I think there are important and distinct circumstances involved here that have a lot to do with the outcome. The exceptional occurrence of two tragic air disasters not only dramatically highlight the critical importance of safety issues for Boeing (just as the deaths from the listeria outbreak did the same in Marchand), but put the actions and inactions of the board in a particularly harsh light. The way Zurn’s opinion is written suggests that she was troubled by the plaintiffs’ allegations, a perspective that undoubtedly has something to do with the two fatal air crashes only five months apart. I emphasize this because it is going to be a relatively rare set of circumstances where board actions are subjected to this kind of harsh light.


All of that said, I do think the recent spate of breach of the duty of oversight cases will encourage plaintiffs to pursue these kinds of claims and to include claims of breach of the duty of oversight in cases in which companies have experienced significant adverse circumstances in important operations. I suspect we are going to see an increase of claims of this type.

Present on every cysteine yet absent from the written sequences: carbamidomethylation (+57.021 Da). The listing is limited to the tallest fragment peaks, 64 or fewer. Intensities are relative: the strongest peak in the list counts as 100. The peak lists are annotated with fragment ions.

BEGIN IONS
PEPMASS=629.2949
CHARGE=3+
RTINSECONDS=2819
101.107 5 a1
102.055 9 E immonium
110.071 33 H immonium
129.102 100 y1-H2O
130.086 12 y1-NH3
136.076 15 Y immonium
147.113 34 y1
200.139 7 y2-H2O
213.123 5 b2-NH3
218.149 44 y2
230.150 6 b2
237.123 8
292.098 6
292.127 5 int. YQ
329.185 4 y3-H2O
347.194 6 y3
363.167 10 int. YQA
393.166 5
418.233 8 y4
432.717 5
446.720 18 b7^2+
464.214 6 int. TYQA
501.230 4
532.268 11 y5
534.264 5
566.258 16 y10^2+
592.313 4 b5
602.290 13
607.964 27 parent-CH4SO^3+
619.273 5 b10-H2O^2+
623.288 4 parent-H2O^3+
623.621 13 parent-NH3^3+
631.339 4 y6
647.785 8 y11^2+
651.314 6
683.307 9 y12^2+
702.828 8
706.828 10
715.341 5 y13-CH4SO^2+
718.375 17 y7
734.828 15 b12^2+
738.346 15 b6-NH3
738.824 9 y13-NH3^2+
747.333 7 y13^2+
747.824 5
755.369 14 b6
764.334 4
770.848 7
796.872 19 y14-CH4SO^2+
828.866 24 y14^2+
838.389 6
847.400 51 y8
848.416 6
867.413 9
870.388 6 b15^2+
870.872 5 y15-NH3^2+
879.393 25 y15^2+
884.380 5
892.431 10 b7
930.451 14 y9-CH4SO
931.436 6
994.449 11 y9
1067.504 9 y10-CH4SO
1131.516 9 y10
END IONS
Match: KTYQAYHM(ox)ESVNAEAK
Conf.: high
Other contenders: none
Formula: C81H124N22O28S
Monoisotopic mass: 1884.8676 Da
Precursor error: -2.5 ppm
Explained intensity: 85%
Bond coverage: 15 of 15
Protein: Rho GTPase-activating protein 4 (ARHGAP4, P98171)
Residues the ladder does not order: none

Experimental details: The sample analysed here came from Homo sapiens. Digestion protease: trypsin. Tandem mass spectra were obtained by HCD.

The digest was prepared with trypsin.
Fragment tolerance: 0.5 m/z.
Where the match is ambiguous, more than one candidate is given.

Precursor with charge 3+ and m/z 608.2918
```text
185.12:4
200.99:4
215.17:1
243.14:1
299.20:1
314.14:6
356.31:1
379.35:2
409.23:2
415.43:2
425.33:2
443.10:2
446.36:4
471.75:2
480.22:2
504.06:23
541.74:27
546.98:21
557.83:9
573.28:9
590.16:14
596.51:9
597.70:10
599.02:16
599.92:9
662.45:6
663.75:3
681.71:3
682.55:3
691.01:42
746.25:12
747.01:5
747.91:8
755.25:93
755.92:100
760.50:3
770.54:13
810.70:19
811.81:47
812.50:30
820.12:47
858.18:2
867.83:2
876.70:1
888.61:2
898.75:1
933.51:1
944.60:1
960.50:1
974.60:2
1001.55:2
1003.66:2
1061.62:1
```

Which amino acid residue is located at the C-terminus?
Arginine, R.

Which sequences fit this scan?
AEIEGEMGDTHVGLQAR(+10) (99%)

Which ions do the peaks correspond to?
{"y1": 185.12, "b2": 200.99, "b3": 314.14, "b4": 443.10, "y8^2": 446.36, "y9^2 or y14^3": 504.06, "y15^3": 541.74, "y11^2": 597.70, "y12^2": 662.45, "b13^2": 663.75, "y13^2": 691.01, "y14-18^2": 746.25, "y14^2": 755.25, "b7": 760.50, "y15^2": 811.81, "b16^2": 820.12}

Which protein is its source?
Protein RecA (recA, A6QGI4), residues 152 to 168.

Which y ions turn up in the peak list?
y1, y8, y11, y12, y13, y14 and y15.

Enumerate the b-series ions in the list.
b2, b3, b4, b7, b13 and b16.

With respect to the issue of whether we will see more of these kinds of claims, UCLA Law Professor Stephen Bainbridge has an interesting take on his blog (here). He expresses his concern that, despite the clichéd rhetoric about how difficult it is to plead Caremark claims, it is in fact getting “easier and easier” to plead such claims. Professor Bainbridge is correct that language in Vice Chancellor’s opinion, such as her reference to boards’ “rigorous” oversight responsibilities, could be used against boards in future claims. Bainbridge’s concern about the growing risk of breach of the duty of oversight claims is interesting and worth considering.


The risk of these kinds of claims has important implications for corporate boards. At a minimum, boards should conduct a comprehensive review of their companies’ operations to identify particular functions that could be viewed as mission critical. With respect to the mission critical operations, boards should ensure that they have reporting processes to ensure that the board can supervise the key operations. Boards should not be dependent on management for identifying issues with respect to the mission critical operations, but should have board inquiry and review processes in place. The board should document its involvement in these oversight processes.